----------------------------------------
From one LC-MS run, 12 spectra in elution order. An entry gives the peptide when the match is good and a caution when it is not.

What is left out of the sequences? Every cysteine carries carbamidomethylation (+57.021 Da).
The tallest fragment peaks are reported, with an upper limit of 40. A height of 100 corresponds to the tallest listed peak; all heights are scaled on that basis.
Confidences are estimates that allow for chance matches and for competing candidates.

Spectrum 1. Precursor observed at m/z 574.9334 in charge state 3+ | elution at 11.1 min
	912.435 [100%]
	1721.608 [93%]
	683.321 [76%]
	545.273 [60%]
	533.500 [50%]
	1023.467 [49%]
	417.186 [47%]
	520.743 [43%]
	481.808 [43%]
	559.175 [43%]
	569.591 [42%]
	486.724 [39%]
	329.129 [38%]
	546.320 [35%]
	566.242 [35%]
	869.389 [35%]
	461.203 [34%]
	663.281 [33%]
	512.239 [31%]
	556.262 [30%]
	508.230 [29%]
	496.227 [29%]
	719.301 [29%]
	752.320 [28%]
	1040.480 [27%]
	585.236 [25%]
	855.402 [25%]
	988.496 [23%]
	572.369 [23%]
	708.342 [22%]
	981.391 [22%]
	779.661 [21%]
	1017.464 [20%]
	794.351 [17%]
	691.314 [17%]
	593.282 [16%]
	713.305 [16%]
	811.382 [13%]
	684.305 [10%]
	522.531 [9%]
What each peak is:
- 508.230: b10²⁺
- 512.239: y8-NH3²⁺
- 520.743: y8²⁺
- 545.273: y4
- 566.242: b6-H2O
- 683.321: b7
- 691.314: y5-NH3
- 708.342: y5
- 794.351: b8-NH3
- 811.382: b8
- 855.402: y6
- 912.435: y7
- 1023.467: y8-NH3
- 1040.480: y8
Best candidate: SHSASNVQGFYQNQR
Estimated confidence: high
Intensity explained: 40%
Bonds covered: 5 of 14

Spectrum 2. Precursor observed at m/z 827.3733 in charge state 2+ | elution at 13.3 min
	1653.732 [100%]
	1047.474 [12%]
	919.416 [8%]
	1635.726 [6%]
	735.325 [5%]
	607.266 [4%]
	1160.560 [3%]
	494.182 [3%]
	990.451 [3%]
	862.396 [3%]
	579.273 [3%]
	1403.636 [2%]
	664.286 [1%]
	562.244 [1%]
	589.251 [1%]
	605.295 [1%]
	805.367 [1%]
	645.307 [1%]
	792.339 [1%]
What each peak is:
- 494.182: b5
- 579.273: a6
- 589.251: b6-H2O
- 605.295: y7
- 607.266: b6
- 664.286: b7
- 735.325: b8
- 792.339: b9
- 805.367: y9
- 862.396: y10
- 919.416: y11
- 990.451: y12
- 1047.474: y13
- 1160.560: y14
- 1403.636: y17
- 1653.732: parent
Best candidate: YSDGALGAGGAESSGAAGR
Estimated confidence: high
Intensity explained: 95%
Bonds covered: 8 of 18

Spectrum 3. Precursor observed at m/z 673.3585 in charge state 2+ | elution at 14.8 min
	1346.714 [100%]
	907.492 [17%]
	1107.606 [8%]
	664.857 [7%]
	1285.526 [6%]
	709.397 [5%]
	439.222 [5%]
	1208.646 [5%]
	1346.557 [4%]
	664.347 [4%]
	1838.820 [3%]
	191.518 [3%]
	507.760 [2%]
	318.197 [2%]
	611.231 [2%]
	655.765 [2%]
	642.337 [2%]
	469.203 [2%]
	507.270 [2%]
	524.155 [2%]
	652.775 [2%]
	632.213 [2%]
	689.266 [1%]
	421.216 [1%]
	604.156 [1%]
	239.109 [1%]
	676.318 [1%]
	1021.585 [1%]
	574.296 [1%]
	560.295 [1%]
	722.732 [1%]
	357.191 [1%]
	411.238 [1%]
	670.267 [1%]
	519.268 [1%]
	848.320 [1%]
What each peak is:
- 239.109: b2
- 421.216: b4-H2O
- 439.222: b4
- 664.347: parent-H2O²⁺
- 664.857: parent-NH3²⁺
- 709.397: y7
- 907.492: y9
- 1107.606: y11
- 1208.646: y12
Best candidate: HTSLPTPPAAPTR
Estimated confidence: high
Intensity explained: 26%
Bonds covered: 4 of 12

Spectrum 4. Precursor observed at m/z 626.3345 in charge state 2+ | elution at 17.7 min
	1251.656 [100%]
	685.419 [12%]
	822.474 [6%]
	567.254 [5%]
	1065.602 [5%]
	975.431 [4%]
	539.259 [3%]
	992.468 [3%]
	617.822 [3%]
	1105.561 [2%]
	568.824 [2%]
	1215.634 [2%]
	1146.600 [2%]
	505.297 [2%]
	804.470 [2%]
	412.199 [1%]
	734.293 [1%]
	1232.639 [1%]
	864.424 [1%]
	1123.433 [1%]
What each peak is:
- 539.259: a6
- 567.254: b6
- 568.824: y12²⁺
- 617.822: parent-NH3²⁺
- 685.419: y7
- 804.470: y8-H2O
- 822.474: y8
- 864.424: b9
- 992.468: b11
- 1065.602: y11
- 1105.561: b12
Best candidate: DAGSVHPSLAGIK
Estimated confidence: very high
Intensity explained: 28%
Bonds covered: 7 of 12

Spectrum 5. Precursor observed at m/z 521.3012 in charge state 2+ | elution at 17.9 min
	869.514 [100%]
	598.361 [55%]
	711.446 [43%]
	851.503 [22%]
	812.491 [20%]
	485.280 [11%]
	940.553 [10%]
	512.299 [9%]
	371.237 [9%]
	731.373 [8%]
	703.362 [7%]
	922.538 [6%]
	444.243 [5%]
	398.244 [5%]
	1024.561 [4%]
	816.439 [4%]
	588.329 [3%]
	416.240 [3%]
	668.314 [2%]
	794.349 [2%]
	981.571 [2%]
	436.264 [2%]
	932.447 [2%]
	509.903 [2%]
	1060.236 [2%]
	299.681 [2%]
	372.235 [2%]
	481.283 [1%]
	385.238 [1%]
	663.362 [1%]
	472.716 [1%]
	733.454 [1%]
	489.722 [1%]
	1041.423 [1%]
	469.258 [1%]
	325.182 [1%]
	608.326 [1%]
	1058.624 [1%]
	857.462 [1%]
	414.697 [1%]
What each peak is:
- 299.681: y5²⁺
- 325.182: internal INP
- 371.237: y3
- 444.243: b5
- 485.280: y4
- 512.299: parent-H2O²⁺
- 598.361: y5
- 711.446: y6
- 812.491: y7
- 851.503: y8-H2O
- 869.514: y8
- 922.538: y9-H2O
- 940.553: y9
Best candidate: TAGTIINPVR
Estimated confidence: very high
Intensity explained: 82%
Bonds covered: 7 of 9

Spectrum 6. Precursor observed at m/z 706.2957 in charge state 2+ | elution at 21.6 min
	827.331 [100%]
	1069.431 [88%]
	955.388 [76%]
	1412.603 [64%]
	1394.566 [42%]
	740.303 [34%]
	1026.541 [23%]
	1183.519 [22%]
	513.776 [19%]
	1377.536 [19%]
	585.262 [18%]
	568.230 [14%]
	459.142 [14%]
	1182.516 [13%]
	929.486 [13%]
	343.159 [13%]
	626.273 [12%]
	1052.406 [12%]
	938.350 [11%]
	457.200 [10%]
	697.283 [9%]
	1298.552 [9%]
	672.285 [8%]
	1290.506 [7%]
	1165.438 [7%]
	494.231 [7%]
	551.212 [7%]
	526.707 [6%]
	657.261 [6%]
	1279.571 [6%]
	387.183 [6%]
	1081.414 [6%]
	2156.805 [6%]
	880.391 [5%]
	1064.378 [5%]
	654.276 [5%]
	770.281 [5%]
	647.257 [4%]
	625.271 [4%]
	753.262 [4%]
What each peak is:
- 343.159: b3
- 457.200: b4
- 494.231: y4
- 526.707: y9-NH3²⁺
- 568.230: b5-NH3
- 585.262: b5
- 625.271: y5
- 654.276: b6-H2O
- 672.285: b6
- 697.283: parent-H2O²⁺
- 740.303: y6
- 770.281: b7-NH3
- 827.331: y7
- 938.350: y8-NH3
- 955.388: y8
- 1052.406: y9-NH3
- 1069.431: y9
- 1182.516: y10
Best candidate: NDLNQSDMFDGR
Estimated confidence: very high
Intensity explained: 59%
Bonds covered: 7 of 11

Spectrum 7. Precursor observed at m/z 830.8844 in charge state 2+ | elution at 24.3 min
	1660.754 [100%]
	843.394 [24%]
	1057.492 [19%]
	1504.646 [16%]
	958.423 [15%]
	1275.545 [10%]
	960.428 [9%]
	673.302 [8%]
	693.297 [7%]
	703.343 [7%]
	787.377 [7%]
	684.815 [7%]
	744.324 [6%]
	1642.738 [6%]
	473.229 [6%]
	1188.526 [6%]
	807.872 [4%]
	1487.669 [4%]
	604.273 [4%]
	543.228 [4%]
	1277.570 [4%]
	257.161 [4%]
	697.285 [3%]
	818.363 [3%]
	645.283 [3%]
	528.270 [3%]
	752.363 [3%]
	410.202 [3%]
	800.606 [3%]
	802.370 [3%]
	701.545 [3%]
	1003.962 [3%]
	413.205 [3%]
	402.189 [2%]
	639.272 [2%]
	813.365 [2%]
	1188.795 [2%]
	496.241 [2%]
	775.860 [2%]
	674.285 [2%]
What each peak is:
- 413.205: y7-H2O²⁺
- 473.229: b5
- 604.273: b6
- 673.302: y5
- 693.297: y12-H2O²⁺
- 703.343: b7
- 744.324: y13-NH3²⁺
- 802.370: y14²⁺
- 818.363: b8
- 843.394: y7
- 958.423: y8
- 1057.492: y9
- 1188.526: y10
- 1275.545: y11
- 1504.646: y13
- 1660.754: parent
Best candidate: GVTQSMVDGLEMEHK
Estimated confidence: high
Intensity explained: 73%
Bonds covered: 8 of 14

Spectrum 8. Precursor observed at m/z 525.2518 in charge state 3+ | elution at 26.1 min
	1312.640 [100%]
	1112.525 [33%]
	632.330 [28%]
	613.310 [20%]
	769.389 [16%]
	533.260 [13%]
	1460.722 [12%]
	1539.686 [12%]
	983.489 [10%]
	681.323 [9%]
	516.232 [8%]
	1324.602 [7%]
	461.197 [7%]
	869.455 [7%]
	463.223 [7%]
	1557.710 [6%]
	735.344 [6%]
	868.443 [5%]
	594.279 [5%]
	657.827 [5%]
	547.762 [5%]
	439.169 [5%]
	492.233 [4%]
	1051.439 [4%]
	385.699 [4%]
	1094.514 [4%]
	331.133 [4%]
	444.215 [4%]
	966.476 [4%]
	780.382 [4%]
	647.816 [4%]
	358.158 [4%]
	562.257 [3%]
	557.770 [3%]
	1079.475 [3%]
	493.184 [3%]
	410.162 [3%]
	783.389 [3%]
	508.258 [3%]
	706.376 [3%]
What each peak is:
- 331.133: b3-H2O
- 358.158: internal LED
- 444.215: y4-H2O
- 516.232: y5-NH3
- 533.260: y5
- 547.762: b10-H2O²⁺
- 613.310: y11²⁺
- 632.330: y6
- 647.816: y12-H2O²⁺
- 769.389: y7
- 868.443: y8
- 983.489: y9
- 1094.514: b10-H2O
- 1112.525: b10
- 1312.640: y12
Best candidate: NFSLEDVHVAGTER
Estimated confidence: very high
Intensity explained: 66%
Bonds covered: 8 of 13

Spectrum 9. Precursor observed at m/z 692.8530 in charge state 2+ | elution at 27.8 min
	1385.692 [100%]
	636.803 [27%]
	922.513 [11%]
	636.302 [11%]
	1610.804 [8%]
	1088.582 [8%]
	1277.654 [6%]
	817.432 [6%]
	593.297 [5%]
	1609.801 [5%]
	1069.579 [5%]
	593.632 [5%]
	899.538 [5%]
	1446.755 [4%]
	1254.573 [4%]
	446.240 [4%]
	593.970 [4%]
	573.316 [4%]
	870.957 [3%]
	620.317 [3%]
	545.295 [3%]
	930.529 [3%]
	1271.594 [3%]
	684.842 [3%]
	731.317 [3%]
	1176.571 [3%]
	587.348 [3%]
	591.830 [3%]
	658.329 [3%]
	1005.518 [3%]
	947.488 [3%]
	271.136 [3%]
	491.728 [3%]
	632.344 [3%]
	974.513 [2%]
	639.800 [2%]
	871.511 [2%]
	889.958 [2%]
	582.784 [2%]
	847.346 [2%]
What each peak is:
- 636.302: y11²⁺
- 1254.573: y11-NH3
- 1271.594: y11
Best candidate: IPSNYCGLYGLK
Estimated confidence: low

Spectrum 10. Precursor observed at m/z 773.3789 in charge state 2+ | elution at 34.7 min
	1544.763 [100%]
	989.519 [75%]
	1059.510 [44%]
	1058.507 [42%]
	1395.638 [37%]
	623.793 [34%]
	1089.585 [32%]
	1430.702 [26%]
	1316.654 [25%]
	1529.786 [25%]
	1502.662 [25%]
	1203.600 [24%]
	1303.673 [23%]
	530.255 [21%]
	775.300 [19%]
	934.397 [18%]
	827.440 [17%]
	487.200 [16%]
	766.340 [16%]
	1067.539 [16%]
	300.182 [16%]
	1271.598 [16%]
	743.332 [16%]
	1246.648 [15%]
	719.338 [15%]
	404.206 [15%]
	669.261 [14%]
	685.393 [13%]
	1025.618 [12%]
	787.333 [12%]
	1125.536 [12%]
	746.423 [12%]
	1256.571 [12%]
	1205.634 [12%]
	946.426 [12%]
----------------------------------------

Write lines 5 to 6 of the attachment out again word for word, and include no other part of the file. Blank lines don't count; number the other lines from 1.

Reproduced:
Spectrum 1. Precursor observed at m/z 574.9334 in charge state 3+ | elution at 11.1 min
	912.435 [100%]